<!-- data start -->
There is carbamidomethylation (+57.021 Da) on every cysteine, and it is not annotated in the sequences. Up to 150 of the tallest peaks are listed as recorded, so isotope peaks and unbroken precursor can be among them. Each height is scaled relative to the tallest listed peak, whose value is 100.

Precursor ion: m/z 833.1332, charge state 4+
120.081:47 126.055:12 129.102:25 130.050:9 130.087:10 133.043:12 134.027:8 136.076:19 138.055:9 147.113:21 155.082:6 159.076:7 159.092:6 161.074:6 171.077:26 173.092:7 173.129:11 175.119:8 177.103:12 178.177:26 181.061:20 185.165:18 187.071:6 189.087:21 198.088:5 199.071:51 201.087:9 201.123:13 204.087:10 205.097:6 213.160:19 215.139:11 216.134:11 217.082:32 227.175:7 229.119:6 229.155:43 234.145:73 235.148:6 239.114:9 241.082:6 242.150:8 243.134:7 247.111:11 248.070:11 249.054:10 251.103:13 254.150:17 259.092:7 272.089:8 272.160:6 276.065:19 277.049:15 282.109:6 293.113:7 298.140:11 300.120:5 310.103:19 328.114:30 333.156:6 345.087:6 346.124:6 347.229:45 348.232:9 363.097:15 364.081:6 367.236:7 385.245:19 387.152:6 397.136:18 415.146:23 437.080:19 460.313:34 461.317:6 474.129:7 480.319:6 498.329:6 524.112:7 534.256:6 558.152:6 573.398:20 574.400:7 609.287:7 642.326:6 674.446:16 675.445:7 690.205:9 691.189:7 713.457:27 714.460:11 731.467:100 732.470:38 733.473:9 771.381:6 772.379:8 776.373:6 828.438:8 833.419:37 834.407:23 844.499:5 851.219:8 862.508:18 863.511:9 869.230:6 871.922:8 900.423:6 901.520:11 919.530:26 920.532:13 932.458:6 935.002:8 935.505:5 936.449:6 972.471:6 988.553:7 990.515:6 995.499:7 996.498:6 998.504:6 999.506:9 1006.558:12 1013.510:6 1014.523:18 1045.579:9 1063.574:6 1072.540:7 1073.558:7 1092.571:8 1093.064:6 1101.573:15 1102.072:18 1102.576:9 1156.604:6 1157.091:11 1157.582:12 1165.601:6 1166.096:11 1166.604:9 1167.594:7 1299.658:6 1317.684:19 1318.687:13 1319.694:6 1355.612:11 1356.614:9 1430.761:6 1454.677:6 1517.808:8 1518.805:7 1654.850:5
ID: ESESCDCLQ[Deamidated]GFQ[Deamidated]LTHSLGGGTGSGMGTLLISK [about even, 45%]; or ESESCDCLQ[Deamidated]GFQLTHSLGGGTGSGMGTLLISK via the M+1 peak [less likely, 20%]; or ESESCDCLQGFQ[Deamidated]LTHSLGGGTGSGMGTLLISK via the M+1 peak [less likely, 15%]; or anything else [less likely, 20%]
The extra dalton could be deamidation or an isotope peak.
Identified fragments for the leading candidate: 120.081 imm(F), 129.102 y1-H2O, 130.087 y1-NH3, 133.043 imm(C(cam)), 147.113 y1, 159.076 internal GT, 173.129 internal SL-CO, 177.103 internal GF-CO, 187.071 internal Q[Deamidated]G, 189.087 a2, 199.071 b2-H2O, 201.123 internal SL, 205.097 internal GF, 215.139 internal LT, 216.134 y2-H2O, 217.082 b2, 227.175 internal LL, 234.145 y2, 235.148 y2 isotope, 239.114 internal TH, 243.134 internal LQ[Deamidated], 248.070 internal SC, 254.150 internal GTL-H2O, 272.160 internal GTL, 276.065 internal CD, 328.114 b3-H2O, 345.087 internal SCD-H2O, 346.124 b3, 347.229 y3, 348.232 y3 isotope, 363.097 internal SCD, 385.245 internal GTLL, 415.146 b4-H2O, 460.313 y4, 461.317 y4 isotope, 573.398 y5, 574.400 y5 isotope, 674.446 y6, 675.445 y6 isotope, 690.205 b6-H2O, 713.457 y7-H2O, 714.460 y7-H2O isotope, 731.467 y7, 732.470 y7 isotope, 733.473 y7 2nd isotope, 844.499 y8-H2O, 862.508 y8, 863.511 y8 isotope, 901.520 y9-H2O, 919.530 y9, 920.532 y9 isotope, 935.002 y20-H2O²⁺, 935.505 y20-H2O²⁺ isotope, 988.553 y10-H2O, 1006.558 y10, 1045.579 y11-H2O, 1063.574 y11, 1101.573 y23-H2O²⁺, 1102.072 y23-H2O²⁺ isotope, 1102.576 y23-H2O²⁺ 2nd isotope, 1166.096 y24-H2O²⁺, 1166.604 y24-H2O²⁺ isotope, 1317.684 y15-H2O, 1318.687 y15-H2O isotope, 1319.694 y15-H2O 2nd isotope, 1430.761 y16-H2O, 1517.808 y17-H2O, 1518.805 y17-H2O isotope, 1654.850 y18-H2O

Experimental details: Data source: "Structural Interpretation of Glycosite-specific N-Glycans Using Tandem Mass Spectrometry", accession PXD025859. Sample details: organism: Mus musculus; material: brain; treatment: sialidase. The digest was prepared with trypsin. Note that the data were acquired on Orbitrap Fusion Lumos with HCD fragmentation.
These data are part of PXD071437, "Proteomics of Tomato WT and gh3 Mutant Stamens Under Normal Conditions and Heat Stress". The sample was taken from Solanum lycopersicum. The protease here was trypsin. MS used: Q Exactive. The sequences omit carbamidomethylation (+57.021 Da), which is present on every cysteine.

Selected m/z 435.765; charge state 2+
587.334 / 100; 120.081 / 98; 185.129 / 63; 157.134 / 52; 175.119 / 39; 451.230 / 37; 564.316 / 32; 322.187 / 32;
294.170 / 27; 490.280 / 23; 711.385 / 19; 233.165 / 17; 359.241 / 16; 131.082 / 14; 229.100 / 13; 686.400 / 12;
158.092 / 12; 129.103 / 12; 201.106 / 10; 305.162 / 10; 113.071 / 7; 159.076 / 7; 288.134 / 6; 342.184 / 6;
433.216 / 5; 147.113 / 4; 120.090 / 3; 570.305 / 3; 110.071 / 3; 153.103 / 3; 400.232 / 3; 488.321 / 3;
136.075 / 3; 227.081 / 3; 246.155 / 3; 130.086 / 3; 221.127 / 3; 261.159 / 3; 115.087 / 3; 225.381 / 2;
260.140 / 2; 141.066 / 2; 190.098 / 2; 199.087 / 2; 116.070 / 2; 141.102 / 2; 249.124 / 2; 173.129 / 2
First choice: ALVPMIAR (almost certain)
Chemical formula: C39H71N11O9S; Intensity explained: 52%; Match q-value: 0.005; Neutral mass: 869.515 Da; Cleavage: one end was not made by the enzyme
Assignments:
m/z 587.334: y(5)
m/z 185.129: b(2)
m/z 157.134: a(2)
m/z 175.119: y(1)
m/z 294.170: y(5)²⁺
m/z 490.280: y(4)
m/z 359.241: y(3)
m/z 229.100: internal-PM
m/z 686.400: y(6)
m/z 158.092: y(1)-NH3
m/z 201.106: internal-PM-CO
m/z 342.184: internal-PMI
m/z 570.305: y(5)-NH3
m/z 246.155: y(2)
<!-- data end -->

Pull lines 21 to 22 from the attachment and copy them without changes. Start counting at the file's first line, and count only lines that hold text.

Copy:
m/z 157.134: a(2)
m/z 175.119: y(1)